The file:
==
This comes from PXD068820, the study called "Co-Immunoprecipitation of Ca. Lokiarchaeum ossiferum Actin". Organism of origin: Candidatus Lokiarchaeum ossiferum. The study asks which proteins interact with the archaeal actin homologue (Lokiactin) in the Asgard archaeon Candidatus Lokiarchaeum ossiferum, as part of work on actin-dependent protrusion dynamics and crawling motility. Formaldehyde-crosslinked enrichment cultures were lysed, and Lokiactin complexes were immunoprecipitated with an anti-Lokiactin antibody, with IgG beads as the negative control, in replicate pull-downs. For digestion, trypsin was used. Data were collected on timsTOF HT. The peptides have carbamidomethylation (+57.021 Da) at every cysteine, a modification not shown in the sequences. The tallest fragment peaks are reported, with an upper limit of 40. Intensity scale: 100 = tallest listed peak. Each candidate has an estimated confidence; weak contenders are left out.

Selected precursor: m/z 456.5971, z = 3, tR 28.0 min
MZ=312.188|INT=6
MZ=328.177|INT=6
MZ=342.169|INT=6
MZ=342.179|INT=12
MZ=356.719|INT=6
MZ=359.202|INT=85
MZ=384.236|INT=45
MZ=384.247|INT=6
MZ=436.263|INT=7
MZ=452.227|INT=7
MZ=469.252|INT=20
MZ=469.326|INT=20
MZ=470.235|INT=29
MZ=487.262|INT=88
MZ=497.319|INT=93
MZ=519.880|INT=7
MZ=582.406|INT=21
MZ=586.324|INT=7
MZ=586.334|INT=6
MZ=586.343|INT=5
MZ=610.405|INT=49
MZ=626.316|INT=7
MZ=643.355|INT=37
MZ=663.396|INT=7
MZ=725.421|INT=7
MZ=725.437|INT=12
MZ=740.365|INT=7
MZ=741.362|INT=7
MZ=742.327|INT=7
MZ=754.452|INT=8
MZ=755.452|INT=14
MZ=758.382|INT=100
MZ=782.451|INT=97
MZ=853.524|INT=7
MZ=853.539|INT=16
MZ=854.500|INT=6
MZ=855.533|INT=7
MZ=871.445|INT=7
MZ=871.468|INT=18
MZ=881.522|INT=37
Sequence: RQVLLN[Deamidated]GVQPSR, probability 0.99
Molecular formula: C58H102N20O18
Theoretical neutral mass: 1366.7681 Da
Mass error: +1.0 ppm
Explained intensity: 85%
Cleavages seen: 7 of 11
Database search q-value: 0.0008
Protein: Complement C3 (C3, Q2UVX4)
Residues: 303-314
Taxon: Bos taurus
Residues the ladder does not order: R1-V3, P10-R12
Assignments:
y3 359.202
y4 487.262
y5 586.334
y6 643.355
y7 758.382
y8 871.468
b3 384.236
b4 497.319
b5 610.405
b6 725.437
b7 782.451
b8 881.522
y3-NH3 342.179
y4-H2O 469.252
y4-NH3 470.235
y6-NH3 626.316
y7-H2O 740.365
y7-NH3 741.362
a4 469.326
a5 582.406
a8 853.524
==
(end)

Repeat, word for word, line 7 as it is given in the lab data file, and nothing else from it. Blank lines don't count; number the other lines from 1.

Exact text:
MZ=356.719|INT=6